Figure 2. Health Insurance Status among Admissions Aged 26 or Older, by Race/Ethnicity: 2011*
This is a bar graph comparing health insurance status among admissions aged 26 or older, by race/ethnicity: 2011*. Accessible table located below this figure.

Figure 2 Table. Health Insurance Status among Admissions Aged 26 or Older, by Race/Ethnicity: 2011*
Health Insurance Status White Black Hispanic Asian/Pacific
Islander
American Indian/
Alaska Native
None 58.7% 60.4% 65.4% 53.4% 62.4%
Private 12.3%   5.0% 11.5% 15.7%   5.1%
Medicaid 20.4% 27.5% 17.9% 25.7%   9.8%
Other   8.7%   7.2%   5.2%   5.3% 22.6%
* Percentages may not sum to 100 percent due to rounding.
Source: SAMHSA Treatment Episode Data Set (TEDS), 2011.


Education and Employment

Over 60 percent of admissions aged 26 or older with a high school education or less had no insurance (Table 2). The percentage of admissions with private insurance was highest among those admissions reporting college education (28.2 percent). Conversely, the percentage reporting Medicaid was highest among those with less than a high school education (26.1 percent) and lowest among those with college education (12.9 percent).

Table 2. Health Insurance Status among Admissions Aged 26 or Older, by Education and Employment: 2011*
Type of
Health
Insurance
Education Employment
Less than a
High School
Education
(Percent)
High School
Education/
GED
(Percent)
Some
College
(Percent)
College
Education
(Percent)
Full Time
(Percent)
Part Time
(Percent)
Unemployed
(Percent)
Not in the
Labor Force
(Percent)
No Insurance 60.7% 60.8% 59.0% 50.9% 54.4% 68.0% 69.7% 45.6%
Any Insurance 39.3% 39.2% 41.0% 49.1% 45.6% 32.0% 30.3% 54.4%
Private   5.1%   9.7% 13.0% 28.2% 31.6%   9.3%   5.1%   6.5%
Medicaid 26.1% 20.9% 19.1% 12.9%   7.1% 15.1% 17.8% 36.5%
Other   8.2%   8.6%   8.9%   8.0%   6.9%   7.6%   7.4% 11.4%
* Percentages may not sum to 100 percent due to rounding.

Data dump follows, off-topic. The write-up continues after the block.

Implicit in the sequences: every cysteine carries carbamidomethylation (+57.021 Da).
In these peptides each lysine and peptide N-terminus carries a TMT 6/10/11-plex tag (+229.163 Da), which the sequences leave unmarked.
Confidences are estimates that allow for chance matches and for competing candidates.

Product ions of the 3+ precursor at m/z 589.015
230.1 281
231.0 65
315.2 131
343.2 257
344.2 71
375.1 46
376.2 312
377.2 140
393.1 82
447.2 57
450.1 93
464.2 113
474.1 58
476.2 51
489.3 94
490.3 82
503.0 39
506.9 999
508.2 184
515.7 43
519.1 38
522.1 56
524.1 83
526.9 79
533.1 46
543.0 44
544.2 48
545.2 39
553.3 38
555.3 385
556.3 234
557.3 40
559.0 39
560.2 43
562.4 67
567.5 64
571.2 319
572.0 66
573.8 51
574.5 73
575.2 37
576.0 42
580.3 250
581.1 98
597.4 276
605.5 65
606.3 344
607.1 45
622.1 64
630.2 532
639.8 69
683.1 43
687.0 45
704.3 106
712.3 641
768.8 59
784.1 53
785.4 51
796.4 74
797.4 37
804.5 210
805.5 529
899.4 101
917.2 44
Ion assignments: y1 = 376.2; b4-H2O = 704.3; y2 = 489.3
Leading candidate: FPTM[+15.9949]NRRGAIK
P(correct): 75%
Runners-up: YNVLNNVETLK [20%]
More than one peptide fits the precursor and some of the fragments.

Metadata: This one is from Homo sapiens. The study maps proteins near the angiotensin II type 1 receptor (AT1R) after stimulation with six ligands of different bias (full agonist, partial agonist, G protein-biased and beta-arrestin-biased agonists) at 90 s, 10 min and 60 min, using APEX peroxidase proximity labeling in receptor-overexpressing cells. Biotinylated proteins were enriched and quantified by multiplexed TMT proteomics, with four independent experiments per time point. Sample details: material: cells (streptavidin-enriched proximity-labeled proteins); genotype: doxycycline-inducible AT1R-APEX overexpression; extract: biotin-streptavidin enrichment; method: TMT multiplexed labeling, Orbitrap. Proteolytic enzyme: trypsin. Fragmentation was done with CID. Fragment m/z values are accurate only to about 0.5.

Source: SAMHSA Treatment Episode Data Set (TEDS), 2011.

Almost 70 percent of admissions aged 26 or older that were not employed or that were employed part time did not have health insurance at treatment entry (69.7 and 68.0 percent, respectively). In contrast, 45.6 percent of admissions that were employed full time and 54.4 percent of admissions that were not in the labor force were reported as having some type of health insurance. Specifically, compared with the other admissions groups, admissions that were employed full time had the highest percentage with private insurance (31.6 percent), and admissions that were not in the labor force had the highest proportion with Medicaid coverage (36.5 percent).

Substances of Abuse

The uninsured comprised over 60 percent of admissions aged 26 or older that reported primary abuse of alcohol (60.7 percent), marijuana (65.1 percent), or cocaine (60.9 percent), and over 70 percent of admissions aged 26 or older that reported primary abuse of stimulants (71.3 percent) (Figure 3). Among the admissions groups, the largest percentage of admissions with private insurance coverage was observed among admissions for primary alcohol abuse (15.2 percent). Compared with the other admissions groups, primary heroin admissions had the highest proportion of Medicaid coverage (37.2 percent).

Figure 3. Health Insurance Status among Admissions Aged 26 or Older, by Primary Substance of Abuse: 2011*
This is a bar graph comparing health insurance status among admissions aged 26 or older, by primary substance of abuse: 2011*. Accessible table located below this figure.

Figure 3 Table. Health Insurance Status among Admissions Aged 26 or Older, by Primary Substance of Abuse: 2011*
Health Insurance Status Alcohol Marijuana Cocaine Heroin Opiates Other
than Heroin
Stimulants